The Sound of Death?
Whaling was the oil business of its day..Nathaniel Philbrick
The motive behind criticism often determines its validity. Those who care criticize where necessary. Those who envy criticize the moment they think that they have found a weak spot.Criss Jami, Killosophy
The objective of marine seismic surveys is not to annoy, harm or kill cetaceans or other marine fauna. I believe that this is an important consideration. This was not always the relationship between human energy needs and cetaceans. Cetaceans, or whales, are divided into two main groups: toothed whales and baleen whales. From the 16th through the 19th century, whales were principally killed for a source of oil used as fuel in lamps. Although the relative value of various whale products varied across time and place, whale oil was the principal economic driver of the commercial whaling industry. The efficient killing and processing of whales was the business objective of the commercial whaling industry. Technological developments in whaling, such as ship speed, determined which cetaceans could be hunted commercially. There was a precipitous decline in the use of whale oils from its peak in the 19th century into the 20th century that coincides with the commercial development of the petroleum industry as a source of fuel oil and manufacturing products. Perhaps the petroleum industry saved the lives of thousands of cetaceans and prevented the extinction of several species? What is known is that as the source of the commodity of whale oil began to deplete, technologies to improve hunting success, as well as incentives to replace the fuel both grew.
The objective of marine seismic surveys is to create maps of the geology to guide oil and gas drilling operations. Seismic reflection data is used to produce these maps. The seismic reflection method requires introducing a controlled seismic energy source into the Earth. Each layer within the Earth reflects a portion of the wave’s energy back and allows the rest to refract through. In the marine environment, the these reflected compressional energy waves, or sound waves, are recorded by receivers. The points being mapped are the midpoints between the source and receiver sensor(s). In the 1950s, marine seismic research crews would toss boxes of live dynamite off the stern of the vessel. The dynamite would explode about a hundred meters behind the ship. This was the seismic source. One of the crew, Stephen Chelminski, recognized how dangerous this practice was and so endeavored to find a better and safer marine seismic source. Lives were being lost and property destroyed using the dynamite source tossed from the vessel stern. Chelminski earned the coveted Kauffman Gold Medal Award in 1975 in recognition for his development of marine seismic airgun technology. The most common energy source used for marine seismic surveys these days are arrays of specially placed and timed airguns. However, in recent years, marine seismic airguns have become especially controversial due to their perceived impact on the health and well-being of cetaceans.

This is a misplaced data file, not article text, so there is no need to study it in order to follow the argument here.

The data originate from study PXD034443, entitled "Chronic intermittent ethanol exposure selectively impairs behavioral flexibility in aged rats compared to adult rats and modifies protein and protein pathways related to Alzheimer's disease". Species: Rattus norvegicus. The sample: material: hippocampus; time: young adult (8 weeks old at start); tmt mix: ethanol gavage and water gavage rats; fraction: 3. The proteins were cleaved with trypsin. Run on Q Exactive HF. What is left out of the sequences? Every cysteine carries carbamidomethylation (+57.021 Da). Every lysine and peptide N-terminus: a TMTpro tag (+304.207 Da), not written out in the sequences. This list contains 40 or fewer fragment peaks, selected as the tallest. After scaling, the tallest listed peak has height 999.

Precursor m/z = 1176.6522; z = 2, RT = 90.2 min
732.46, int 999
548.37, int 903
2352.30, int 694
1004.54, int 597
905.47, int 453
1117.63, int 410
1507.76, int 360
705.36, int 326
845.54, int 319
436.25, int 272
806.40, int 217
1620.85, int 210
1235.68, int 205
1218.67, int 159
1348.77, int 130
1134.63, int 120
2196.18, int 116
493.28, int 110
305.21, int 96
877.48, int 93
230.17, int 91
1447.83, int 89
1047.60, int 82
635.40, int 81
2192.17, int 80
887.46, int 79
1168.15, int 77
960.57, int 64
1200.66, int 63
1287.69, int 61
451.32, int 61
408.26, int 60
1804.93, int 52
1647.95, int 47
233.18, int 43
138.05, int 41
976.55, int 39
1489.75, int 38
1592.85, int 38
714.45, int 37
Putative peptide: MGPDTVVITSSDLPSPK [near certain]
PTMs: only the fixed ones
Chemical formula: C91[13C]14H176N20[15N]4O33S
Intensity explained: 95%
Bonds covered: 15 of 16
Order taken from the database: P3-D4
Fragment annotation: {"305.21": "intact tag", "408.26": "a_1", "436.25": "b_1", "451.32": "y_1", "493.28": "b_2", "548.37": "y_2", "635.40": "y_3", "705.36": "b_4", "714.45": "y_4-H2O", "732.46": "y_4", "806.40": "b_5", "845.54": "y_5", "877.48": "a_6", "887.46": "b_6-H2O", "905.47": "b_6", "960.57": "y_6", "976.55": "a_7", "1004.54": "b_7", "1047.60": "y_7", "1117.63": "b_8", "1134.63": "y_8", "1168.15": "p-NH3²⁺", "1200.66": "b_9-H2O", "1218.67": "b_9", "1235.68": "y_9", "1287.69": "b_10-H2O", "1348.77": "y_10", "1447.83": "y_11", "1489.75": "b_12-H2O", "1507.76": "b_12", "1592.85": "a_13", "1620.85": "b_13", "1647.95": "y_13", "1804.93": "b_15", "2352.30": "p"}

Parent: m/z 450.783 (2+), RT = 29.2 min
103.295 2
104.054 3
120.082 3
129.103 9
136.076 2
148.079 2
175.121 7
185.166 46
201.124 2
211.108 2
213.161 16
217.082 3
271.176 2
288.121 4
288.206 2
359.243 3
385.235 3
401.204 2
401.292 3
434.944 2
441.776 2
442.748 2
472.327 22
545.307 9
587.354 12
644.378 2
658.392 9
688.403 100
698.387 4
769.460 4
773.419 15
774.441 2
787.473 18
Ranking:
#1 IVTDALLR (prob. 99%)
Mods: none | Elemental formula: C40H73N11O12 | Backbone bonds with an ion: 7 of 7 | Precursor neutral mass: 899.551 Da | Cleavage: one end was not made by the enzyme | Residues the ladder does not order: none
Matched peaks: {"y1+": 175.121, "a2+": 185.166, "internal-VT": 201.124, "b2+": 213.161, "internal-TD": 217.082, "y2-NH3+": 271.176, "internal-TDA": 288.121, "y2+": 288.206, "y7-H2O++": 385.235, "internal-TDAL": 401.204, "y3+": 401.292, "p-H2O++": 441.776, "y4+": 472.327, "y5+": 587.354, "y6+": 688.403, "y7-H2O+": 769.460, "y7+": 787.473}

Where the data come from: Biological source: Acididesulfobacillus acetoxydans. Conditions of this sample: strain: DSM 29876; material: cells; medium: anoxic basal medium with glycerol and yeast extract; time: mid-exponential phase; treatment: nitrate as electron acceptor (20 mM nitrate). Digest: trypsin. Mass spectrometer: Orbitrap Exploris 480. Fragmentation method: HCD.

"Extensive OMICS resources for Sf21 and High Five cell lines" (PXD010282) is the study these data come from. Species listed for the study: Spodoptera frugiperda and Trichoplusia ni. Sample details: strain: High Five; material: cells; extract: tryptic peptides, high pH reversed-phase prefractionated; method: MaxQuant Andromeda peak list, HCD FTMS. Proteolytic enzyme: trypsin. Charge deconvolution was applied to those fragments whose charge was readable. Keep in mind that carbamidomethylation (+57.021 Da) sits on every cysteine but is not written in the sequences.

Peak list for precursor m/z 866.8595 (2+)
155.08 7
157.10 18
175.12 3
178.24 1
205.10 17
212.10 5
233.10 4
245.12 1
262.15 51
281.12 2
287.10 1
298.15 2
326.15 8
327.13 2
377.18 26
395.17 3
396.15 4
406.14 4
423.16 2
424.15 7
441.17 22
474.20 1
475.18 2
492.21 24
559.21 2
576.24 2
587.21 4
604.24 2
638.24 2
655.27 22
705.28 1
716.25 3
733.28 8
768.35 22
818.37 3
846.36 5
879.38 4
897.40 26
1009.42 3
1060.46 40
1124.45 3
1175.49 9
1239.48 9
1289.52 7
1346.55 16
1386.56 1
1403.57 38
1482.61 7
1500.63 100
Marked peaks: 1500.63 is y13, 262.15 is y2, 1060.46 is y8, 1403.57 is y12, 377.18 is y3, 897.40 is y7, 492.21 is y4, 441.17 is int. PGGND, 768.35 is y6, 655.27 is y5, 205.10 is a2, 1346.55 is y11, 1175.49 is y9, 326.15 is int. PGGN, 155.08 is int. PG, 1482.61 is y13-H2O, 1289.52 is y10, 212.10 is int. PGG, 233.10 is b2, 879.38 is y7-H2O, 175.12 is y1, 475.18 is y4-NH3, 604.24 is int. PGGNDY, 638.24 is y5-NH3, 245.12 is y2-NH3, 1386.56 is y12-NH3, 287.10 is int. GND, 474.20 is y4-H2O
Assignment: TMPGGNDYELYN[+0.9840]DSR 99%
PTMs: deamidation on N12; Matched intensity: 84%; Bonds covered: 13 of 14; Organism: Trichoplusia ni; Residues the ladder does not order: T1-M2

Whaling was banned in many countries in 1969 because some species of cetacean were near extinction. Globally, the commercial whaling industry was essentially ended in the late 1980s. In 1982 the International Whaling Commission (IWC) placed a moratorium on commercial whaling. The purpose of the IWC is the conservation and safeguarding of cetaceans and other marine mammals to allow the recovery of pre-industrial whaling levels. However, countries such as Norway, Iceland, and Japan oppose the IWC moratorium and support commercial whaling. Aboriginal whaling is allowed to continue on a subsistence basis but not as a commercial activity. There has been a paradigm shift from whales being regarded as a commercial commodity to becoming a spectacle. Over the past few decades, whale watching has become a significant industry in its own. In some countries whale watching has replaced whaling, while in others the two industries coexist. The marine seismic airgun opponents view cetaceans as spectacles that need to be protected and preserved. Whalers see cetaceans as a commodity. The cultural battle grounds are in place around the world, from the protesting of marine seismic surveys offshore the east coast of the United States to The Great Australian Bight in Australia. Airguns are currently the best energy source to use to accomplish survey objectives. At the same time, the marine seismic survey commercial industry is relatively new and much is still unknown about its long-term impact on cetaceans and other marine animals. Marine seismic surveyors endeavor to take measures and develop technologies to minimize the impact of their methods and equipment, such as airguns, on cetaceans, and other marine animals to satisfy customer requirements, but whose principal objective concern is analyzing and processing seismic, and other geophysical data, to produce useful maps that will reduce drilling risks.